BOSTON – I’ve never seen anything quite like it.
On a day when everything (and I mean everything) spoke to good over evil, the 118th Boston Marathon came back stronger and more stunningly than anyone could have imagined.
Seventy degrees under Marathon-blue skies. So many spectators that the home stretch on Boylston Street was closed off to any post-noon arrivers. The race course from Hopkinton to Heartbreak Hill had fans lining both sides of the route, yelling and screaming and cheering their feelings out.
The largest field (36,000 runners) since the Centennial race in 1995 wanted to personify Boston Strong, and in that field were victims who lost limbs a year ago, runners on bladed prostheses, pumping only one God-given arm, wheel-chairing with both arms and without their artificial legs.
Ironically, a marathon is a perfect metaphor for what a once-shaken city was trying to overcome. It is 26.2 miles where only the elite runners actually race. The rest of the field just wants to finish, to keep going, to push on through hip-pointers, blisters, dry-mouth and all kinds of crazy thoughts.
“I kept telling myself, if I can just run 2 more miles,” said one woman who had 12 to go.
“At one point, I was going to quit,” said another, whose hips had locked up at the 18-mile marker, “but I did not get to finish last year, so I had to finish this year.”
The last of the runners turned onto Boylston Street well after 6 p.m., and the crowd was still there, the cheers carrying them the last 30 yards to the most meaningful medals of their lives. How many might have hobbled off the course without hearing the inspiring chants of, “You Got This!” and “Way To Go” and “Bring It Home” all along the way.
In Wellesley, the college girls still wanted to be kissed. At Boston College, there were still bottles of beer for any runner who wanted one. At Heartbreak Hill, some runners turned into joggers and walkers, but once over the summit began running again.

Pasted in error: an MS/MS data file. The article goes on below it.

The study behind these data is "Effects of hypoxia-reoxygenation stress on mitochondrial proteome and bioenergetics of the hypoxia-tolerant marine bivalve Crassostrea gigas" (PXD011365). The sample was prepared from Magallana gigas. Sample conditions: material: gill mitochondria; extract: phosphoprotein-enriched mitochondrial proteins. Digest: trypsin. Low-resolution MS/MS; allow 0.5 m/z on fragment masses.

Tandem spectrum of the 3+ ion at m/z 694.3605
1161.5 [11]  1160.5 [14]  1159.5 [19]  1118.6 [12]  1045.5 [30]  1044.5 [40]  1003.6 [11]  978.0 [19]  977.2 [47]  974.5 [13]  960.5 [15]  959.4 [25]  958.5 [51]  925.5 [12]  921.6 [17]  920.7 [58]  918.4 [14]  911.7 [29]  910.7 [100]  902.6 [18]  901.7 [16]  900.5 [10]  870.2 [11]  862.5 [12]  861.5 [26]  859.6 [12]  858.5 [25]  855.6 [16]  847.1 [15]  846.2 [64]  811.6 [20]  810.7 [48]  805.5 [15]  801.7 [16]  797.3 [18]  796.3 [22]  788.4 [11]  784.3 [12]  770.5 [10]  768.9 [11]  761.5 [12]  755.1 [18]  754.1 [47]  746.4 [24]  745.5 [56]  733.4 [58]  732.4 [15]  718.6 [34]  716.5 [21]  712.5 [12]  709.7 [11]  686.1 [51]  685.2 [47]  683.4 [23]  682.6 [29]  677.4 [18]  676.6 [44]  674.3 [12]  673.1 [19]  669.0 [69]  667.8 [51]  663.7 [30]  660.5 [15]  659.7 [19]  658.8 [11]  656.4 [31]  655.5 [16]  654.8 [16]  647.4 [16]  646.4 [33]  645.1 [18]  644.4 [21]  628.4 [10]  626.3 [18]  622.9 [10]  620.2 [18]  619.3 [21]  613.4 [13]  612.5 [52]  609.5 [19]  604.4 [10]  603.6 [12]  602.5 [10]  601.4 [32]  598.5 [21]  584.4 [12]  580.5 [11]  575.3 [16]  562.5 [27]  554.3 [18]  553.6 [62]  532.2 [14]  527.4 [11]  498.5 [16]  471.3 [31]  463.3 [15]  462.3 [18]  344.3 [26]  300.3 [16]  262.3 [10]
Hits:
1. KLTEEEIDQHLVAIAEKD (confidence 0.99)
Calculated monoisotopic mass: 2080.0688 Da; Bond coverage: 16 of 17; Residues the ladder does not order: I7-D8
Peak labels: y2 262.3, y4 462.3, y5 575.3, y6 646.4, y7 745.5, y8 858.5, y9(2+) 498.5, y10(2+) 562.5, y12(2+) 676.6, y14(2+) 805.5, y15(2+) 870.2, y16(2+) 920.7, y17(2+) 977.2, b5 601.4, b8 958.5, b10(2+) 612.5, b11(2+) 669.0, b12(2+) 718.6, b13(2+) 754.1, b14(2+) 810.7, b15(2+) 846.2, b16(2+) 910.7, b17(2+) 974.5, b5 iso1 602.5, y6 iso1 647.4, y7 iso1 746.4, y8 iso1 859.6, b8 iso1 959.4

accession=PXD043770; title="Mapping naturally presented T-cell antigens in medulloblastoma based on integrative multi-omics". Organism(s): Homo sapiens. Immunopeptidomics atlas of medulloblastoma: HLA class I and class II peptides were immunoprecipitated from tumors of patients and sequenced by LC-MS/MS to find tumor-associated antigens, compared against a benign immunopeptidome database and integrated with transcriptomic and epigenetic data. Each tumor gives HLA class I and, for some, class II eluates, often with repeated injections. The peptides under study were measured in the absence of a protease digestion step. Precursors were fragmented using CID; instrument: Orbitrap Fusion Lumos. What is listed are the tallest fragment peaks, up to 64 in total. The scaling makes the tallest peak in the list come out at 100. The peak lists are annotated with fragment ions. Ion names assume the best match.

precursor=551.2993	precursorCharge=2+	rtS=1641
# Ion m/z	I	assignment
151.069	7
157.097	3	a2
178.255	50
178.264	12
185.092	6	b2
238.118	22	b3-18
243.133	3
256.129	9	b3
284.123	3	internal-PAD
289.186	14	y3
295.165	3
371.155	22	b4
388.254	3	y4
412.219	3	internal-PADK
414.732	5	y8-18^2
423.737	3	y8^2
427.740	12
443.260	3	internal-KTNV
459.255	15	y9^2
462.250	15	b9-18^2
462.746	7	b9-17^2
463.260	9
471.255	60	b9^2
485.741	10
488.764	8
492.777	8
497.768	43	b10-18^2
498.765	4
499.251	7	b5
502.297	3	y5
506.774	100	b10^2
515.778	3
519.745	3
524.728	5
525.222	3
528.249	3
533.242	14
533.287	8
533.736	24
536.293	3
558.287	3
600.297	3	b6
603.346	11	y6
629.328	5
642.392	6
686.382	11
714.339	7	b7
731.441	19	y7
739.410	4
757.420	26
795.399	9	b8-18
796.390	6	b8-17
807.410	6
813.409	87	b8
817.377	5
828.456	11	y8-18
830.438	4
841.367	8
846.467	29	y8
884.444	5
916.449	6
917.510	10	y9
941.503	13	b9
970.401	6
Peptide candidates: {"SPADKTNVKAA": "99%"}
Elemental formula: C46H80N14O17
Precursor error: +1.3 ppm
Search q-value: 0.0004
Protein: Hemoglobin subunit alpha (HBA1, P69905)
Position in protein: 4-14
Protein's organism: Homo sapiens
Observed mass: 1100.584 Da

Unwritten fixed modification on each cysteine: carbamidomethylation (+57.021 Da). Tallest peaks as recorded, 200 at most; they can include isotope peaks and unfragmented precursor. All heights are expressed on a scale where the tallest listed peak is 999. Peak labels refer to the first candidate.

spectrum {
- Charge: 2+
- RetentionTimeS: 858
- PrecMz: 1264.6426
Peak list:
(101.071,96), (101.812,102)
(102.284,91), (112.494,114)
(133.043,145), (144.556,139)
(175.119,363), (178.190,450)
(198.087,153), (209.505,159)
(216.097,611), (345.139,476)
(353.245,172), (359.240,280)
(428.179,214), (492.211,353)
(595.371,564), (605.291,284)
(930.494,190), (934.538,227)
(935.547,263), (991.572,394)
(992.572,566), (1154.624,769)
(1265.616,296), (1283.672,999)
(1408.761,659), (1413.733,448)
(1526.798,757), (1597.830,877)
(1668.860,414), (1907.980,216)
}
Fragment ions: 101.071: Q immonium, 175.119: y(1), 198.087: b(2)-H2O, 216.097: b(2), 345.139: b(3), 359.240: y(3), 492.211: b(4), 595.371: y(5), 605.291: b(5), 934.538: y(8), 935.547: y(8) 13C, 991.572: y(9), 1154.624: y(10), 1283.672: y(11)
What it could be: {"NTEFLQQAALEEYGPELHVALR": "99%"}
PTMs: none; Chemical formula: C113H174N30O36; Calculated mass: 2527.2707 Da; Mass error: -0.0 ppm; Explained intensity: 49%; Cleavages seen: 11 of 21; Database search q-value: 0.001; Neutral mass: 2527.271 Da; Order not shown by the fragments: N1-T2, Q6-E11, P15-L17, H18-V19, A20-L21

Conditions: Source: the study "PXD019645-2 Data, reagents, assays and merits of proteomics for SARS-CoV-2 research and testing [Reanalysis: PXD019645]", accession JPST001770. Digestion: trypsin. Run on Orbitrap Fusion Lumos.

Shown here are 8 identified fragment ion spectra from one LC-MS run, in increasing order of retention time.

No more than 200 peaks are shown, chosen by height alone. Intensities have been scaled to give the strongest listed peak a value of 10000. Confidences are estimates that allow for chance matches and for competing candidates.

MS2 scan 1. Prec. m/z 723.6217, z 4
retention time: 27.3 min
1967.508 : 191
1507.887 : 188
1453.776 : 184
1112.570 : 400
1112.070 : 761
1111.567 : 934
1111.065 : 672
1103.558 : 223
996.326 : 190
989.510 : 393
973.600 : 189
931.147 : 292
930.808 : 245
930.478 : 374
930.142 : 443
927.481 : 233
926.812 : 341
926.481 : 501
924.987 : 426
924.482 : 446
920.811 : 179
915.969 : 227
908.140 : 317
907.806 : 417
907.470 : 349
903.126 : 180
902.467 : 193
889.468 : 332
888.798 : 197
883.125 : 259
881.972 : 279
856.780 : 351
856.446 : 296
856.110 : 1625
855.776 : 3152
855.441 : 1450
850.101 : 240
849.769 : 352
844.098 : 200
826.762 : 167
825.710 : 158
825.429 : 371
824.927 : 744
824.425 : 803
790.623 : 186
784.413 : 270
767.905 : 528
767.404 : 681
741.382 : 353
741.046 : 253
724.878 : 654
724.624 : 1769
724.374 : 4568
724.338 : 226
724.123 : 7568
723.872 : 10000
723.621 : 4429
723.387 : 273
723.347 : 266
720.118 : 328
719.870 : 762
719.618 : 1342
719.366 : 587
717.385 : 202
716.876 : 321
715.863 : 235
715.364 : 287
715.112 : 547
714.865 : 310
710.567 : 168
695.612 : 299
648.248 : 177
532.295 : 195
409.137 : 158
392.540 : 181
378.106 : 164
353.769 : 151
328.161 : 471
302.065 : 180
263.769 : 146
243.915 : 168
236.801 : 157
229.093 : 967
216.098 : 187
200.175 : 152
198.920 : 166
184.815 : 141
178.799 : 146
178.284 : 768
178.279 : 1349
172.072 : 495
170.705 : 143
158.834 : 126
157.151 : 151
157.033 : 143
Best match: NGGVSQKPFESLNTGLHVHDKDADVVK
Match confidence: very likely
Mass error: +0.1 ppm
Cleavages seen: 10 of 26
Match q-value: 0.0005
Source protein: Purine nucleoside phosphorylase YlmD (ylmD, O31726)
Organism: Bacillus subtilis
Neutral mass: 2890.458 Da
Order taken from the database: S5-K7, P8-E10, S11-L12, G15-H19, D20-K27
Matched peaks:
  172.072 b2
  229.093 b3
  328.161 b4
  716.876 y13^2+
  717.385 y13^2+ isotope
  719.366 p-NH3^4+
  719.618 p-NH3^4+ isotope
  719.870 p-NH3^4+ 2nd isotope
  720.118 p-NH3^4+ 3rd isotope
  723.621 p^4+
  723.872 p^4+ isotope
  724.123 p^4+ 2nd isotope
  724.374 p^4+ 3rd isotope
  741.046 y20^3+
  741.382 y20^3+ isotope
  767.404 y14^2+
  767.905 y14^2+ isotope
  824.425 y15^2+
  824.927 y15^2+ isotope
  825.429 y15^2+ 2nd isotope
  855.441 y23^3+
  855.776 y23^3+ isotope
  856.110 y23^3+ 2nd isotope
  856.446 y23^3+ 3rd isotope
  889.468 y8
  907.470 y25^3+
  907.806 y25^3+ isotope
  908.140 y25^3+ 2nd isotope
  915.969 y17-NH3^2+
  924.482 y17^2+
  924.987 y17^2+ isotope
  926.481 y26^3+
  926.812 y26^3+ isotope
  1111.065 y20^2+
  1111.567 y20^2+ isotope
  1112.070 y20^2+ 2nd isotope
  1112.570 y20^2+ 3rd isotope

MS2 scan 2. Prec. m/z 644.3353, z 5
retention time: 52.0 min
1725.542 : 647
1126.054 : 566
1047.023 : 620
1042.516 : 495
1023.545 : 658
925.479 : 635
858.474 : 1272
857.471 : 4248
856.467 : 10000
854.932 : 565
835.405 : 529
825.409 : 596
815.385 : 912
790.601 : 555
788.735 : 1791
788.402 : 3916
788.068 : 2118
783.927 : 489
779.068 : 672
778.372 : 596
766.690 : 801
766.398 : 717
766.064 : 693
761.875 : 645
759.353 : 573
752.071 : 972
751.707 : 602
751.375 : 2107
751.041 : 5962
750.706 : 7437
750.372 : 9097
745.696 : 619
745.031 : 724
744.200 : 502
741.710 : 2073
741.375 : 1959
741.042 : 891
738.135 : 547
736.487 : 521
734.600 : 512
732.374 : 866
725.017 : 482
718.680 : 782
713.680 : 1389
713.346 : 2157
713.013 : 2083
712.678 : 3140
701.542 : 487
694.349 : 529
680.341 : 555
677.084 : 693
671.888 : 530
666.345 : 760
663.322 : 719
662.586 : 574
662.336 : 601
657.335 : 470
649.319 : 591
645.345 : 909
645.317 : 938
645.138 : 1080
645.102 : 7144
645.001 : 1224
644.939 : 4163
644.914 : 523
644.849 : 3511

Police and Special Forces were everywhere, seemingly along each mile, watching the crowd carefully but in no way inhibiting the atmosphere. From babies in strollers to seniors with canes, no one, it seemed, wanted to stay away. This was their day, as much as the Marathoners’– the day they were going to officially take back their city.
No one personified this more than Shalane Flanagan, who became a long-distance All-American at Carolina and now lives and trains in Portland. But she grew up on the North Shore of Boston in Marblehead and fell in love with racing while watching her parents run Boston.
Flanagan was the first elite runner to sign up for 2014, three days after the bombs shattered the 2013 race. She returned to Boston six times over the summer, fall and winter, running the course each time, training to post the 2 hours and 22 minutes she thought would win. She led for more than 19 miles before falling behind and finishing seventh. Still, she set the record for an American woman in Boston and was a mere two seconds over her personal goal.
“I love Boston so much, I really wanted to do it for my city,” a teary-eyed Flanagan told the Boston Globe. “I was so excited to be part of this city and to feel the love I felt. My insides were shaking. It was so loud my ears almost hurt. It was one of the most memorable days for the city of Boston and our nation. I just wanted to put on the best performance and whatever I had in me to be poured out on the streets.”
By dusk, Flanagan was home celebrating with her family. But it was still 60 degrees and thousands were wandering the streets of Boston, sucking in their last minutes of an historic day. By Tuesday morning, downtown went back to business, unlike the crime scene of a year ago and the lockdown that followed.
A 33-year-old Kenyan, Rita Jeptoo, won her third Boston; an American Citizen (39-year-old Eritrean native Meb Keflezighi) won the race for the first time in 30 years.
And a Carolina girl ran an American’s best time in Boston and cried all the way home.